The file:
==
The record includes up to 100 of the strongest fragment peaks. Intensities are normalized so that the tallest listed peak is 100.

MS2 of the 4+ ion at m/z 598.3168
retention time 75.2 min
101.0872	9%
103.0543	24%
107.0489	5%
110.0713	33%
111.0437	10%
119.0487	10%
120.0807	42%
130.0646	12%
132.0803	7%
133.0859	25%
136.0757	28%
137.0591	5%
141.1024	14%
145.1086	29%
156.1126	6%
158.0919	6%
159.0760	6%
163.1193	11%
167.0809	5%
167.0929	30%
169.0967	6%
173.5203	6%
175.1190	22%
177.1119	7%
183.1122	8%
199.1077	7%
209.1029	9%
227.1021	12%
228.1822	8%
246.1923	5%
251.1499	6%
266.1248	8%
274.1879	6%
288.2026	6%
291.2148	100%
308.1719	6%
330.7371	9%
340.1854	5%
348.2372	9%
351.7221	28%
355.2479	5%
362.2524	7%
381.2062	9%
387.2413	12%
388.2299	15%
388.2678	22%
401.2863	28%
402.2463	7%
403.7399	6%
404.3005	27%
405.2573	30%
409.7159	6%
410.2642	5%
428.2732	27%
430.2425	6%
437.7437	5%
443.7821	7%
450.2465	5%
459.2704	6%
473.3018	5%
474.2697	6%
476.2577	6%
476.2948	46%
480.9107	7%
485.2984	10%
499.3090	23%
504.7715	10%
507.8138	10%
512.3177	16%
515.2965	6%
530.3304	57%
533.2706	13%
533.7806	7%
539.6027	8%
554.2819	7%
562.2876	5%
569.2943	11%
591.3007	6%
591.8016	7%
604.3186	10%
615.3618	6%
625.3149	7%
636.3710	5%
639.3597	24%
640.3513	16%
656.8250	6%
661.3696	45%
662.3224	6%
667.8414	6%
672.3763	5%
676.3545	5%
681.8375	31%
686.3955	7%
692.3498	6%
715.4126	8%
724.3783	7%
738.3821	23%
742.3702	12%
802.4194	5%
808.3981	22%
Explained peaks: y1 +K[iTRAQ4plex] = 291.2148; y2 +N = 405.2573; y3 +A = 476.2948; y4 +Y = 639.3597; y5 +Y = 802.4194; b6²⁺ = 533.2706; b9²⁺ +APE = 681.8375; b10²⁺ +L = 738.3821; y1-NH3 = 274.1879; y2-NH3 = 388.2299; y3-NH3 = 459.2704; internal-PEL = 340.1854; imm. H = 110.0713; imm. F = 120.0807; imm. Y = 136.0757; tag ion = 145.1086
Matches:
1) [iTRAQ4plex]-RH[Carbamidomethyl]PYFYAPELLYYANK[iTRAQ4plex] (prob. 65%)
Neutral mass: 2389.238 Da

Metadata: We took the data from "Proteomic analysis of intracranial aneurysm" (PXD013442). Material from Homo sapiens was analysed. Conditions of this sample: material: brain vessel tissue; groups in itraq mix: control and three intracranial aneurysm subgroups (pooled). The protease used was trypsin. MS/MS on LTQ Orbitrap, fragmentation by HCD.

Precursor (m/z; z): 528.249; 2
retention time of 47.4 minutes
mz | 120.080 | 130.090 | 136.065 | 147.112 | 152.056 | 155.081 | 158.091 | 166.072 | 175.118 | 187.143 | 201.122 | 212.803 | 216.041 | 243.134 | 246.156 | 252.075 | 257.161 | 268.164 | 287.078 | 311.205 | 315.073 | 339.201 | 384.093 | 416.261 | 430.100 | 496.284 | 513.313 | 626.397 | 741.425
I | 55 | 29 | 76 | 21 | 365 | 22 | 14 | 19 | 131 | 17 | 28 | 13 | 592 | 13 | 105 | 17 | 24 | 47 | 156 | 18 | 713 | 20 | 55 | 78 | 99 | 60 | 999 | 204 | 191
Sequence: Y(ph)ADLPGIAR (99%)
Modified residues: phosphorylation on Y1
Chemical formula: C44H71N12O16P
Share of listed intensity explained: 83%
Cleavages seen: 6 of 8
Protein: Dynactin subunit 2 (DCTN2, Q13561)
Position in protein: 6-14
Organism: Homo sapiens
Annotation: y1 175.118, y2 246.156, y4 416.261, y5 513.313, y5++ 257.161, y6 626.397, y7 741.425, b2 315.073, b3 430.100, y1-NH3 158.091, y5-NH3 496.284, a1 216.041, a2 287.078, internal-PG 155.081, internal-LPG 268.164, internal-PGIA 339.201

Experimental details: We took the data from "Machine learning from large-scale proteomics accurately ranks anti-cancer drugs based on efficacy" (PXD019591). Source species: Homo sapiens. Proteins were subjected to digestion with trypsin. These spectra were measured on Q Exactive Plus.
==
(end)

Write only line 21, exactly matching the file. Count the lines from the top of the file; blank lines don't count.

163.1193	11%